Petrotahlil - Predictably, Sasol’s share price fell 8.38percent on the JSE on Friday to close at R77.11 after announcing a strategy to mitigate Covid-19 and the lower oil price that will possibly include a $2billion (R35.2 billion) rights issue.
Adding to the earnings dilution woes for shareholders was a warning that headline earnings per share were expected to fall by at least 20percent, compared with the R3.72 reported for the year ended June 30, 2019.
Other parts of the strategy included a cash conservation programme, an accelerated and expanded asset disposal and partnering programme.
JSE analysts often say that share prices of good companies invariably recover after a rights issue, to at least the price it was before. Judging by the elasticity of Sasol’s share price in the last few months, this is not at all impossible. The share was trading at R312 on January 3. It fell off a cliff in the global market contagion in March, to as low as R21.88 on March 23, and has since then clawed back some of the lost value.
When the share price was trading at around R30 a share, a friend who does not usually trade shares called me and asked if I believed Sasol was a good buy at such a low price. I told him that the share price was indeed low, but that I wouldn't buy the share.
There were several reasons. There were the large, and well-documented cost overruns at the Lake Charles chemicals plant in the US.
There was the low oil price, which would impact the coal to fuels operations and its inland oil refinery.
There was the falling global gross domestic product due to the Covid-19 pandemic, which will reduce the demand for the more than 200 chemicals products that Sasol produces and exports all over the world as well as environmental problems at its plants.
There was also the uncertainty relating to the impact of Covid-19 on the group and the South African economy.
Also, on a more emotive level, considering how aggressive this group can be in pursuing expansion, I believed its 10 percent dirty air emission targeted reduction by 2030 smacks a little of environmental box-ticking.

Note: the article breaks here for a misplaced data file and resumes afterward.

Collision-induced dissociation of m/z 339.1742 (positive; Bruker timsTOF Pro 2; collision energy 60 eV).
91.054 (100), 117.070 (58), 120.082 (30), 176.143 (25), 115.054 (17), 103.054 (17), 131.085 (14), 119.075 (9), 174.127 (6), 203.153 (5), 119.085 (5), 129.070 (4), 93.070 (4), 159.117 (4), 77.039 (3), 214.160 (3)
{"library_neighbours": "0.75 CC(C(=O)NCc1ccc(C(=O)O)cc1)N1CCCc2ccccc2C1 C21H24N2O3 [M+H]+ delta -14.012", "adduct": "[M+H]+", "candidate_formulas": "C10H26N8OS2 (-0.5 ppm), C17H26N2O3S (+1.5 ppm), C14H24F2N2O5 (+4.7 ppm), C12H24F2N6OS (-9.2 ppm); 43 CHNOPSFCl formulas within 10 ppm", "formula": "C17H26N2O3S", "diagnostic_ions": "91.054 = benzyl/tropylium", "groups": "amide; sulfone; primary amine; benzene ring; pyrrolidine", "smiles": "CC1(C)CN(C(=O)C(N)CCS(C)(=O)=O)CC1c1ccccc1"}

And unlike many JSE analysts, I view the state-supported and regulated fuel price as a negative for Sasol, not a positive, because it is unfair to enrich private shareholders at the expense of taxpayers, through regulated, sky-high fuel prices.
As it turned out, I was wrong in my assessment of the share though, and the share price has more than doubled since then, and my friend would have made a tidy sum. Who knew?
Gold mining groups were the major movers on the JSE on Friday, with DRDGold up 3.25percent to close at R17.14, AngloGold Ashanti up 2.85percent to R457.81, Goldfields up 1.96percent to R142.88, while Harmony closed 2.50percent up at R63.10.
The gold mining shares were up even as the gold price fell marginally a day before. At $1727 (R30393) per ounce, the spot gold price on Friday morning still represented a 13.9percent return over a year. The rice has risen strongly from $1471.24 on March 19.
Many analysts believe there remains strong upside potential for the gold price, given the inflation risks associated with governments printing vast amounts of money as they have never done before, in their efforts to prop up their Covid-19 stricken economies.
In this scenario, gold would likely be bought for its more traditional value storing role.
In theory, the analysts are correct. But stubbornly low inflation after all the quantitative easing of the 2008/09 global financial crisis suggests otherwise. The reasons why have been a matter of much debate.
The rand dollar exchange rate is also in the gold miners’ favour, with the rand trading 13.5 percent weaker at R17.79 per dollar versus $15.38 on March 3 this year.
Underground mines will likely go to 100percent of production from next month, in line with the likelihood that the country will move to level 3 of the lockdown at month end. DRD, which mines old mine dumps, is likely already operating at 100percent capacity.
South Africa’s mines are well equipped medically, but there will be challenges, such as how one practices social distancing between some 100 or so miners who need to down into the mine in a cage.
Investors generally buy gold as a way to diversify risk. That said, the gold market, and gold mining share prices in general, are volatile and investing in them requires well considered research on the part of the investor, or by a financial adviser.